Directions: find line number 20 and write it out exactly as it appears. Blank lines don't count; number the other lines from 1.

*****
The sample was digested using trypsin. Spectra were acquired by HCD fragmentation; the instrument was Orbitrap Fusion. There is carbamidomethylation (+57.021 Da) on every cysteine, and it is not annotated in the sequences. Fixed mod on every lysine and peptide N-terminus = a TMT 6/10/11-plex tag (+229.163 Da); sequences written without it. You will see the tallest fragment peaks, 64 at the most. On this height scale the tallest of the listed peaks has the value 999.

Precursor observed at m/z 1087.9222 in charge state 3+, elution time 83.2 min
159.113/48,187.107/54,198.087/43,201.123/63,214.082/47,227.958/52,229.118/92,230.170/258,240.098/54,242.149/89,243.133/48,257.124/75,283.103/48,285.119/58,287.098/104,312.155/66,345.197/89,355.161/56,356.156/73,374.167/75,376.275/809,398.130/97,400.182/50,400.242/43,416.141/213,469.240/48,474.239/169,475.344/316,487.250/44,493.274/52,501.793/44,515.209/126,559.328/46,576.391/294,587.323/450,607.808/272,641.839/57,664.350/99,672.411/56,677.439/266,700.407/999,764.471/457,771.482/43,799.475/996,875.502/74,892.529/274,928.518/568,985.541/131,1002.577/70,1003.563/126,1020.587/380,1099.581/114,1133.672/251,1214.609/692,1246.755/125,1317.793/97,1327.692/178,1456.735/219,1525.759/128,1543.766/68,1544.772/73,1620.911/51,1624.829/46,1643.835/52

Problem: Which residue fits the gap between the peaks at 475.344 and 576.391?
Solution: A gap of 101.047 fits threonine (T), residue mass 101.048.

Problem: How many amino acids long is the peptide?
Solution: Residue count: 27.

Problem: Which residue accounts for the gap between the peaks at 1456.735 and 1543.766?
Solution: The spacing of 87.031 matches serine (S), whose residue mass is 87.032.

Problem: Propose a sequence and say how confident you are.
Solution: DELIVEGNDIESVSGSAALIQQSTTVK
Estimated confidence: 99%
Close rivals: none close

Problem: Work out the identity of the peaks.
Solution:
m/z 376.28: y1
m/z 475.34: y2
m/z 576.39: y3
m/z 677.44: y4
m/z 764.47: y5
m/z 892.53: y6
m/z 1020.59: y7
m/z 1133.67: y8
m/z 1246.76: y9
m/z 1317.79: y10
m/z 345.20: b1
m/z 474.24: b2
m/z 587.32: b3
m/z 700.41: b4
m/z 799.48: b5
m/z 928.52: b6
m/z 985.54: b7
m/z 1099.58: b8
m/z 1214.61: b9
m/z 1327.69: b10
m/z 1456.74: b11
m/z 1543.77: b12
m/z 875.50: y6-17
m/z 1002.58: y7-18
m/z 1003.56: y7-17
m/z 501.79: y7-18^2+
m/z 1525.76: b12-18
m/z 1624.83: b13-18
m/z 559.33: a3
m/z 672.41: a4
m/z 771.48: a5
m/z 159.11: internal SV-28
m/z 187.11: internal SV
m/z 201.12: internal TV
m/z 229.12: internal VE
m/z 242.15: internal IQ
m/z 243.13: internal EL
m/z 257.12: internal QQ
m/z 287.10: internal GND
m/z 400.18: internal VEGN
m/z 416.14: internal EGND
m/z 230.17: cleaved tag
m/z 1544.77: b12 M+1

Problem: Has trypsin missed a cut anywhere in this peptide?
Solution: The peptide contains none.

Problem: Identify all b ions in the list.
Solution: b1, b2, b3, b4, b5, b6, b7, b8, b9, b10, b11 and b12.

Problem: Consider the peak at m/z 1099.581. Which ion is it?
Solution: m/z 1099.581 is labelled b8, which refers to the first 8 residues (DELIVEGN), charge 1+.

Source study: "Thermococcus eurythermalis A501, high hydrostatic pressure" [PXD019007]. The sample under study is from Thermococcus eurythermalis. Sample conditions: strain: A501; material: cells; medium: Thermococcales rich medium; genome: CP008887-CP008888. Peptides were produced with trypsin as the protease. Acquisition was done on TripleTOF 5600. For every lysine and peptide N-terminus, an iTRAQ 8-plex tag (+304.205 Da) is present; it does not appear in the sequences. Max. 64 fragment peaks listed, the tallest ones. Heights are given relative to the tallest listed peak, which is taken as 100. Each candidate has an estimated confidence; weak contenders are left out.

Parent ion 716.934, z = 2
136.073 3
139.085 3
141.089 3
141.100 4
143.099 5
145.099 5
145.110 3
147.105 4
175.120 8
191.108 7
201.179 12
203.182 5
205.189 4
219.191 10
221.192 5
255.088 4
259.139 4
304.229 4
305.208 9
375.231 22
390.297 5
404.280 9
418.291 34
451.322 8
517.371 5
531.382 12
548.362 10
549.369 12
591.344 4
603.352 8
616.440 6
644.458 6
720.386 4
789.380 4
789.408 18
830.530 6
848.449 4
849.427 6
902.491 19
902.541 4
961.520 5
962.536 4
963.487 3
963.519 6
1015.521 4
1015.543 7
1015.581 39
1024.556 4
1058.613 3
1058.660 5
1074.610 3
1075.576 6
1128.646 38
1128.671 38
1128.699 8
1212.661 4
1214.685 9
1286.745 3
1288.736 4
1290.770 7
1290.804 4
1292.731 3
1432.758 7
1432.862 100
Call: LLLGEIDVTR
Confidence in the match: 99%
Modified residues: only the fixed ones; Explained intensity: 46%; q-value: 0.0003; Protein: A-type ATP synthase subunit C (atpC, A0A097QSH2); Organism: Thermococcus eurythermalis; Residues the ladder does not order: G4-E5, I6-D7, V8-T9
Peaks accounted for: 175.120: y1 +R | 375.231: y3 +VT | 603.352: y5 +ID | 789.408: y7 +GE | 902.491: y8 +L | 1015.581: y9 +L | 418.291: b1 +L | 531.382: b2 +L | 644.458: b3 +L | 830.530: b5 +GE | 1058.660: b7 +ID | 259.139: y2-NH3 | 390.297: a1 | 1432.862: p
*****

m/z 764.47: y5